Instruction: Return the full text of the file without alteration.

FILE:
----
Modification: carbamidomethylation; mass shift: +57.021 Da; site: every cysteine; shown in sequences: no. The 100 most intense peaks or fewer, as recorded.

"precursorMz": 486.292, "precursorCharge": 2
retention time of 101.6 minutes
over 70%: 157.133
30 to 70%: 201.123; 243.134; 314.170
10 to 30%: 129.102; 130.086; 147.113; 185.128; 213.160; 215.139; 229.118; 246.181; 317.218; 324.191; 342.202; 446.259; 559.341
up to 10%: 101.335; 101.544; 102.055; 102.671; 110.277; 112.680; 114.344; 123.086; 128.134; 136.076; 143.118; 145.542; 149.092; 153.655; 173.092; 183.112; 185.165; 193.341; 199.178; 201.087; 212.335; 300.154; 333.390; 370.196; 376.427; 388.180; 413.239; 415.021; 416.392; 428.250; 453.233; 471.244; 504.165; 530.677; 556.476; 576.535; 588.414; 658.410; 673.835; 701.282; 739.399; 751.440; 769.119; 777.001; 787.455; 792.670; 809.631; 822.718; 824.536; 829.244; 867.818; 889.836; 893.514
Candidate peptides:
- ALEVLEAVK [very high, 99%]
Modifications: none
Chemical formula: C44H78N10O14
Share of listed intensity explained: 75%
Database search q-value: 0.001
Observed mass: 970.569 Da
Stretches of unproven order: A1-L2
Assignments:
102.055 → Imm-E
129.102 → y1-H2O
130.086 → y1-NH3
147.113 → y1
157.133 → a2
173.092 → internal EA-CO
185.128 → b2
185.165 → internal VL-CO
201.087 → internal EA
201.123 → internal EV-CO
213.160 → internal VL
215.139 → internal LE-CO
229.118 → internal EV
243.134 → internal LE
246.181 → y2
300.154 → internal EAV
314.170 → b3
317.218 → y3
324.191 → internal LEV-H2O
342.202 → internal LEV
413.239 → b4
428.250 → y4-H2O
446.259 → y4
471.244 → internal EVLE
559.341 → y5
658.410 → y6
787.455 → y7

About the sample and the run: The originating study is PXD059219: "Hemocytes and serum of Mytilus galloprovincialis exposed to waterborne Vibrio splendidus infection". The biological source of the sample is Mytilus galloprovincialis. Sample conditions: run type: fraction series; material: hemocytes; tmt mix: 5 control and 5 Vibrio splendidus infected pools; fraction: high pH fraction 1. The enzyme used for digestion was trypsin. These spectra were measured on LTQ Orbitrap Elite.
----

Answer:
Modification: carbamidomethylation; mass shift: +57.021 Da; site: every cysteine; shown in sequences: no. The 100 most intense peaks or fewer, as recorded.

"precursorMz": 486.292, "precursorCharge": 2
retention time of 101.6 minutes
over 70%: 157.133
30 to 70%: 201.123; 243.134; 314.170
10 to 30%: 129.102; 130.086; 147.113; 185.128; 213.160; 215.139; 229.118; 246.181; 317.218; 324.191; 342.202; 446.259; 559.341
up to 10%: 101.335; 101.544; 102.055; 102.671; 110.277; 112.680; 114.344; 123.086; 128.134; 136.076; 143.118; 145.542; 149.092; 153.655; 173.092; 183.112; 185.165; 193.341; 199.178; 201.087; 212.335; 300.154; 333.390; 370.196; 376.427; 388.180; 413.239; 415.021; 416.392; 428.250; 453.233; 471.244; 504.165; 530.677; 556.476; 576.535; 588.414; 658.410; 673.835; 701.282; 739.399; 751.440; 769.119; 777.001; 787.455; 792.670; 809.631; 822.718; 824.536; 829.244; 867.818; 889.836; 893.514
Candidate peptides:
- ALEVLEAVK [very high, 99%]
Modifications: none
Chemical formula: C44H78N10O14
Share of listed intensity explained: 75%
Database search q-value: 0.001
Observed mass: 970.569 Da
Stretches of unproven order: A1-L2
Assignments:
102.055 → Imm-E
129.102 → y1-H2O
130.086 → y1-NH3
147.113 → y1
157.133 → a2
173.092 → internal EA-CO
185.128 → b2
185.165 → internal VL-CO
201.087 → internal EA
201.123 → internal EV-CO
213.160 → internal VL
215.139 → internal LE-CO
229.118 → internal EV
243.134 → internal LE
246.181 → y2
300.154 → internal EAV
314.170 → b3
317.218 → y3
324.191 → internal LEV-H2O
342.202 → internal LEV
413.239 → b4
428.250 → y4-H2O
446.259 → y4
471.244 → internal EVLE
559.341 → y5
658.410 → y6
787.455 → y7

About the sample and the run: The originating study is PXD059219: "Hemocytes and serum of Mytilus galloprovincialis exposed to waterborne Vibrio splendidus infection". The biological source of the sample is Mytilus galloprovincialis. Sample conditions: run type: fraction series; material: hemocytes; tmt mix: 5 control and 5 Vibrio splendidus infected pools; fraction: high pH fraction 1. The enzyme used for digestion was trypsin. These spectra were measured on LTQ Orbitrap Elite.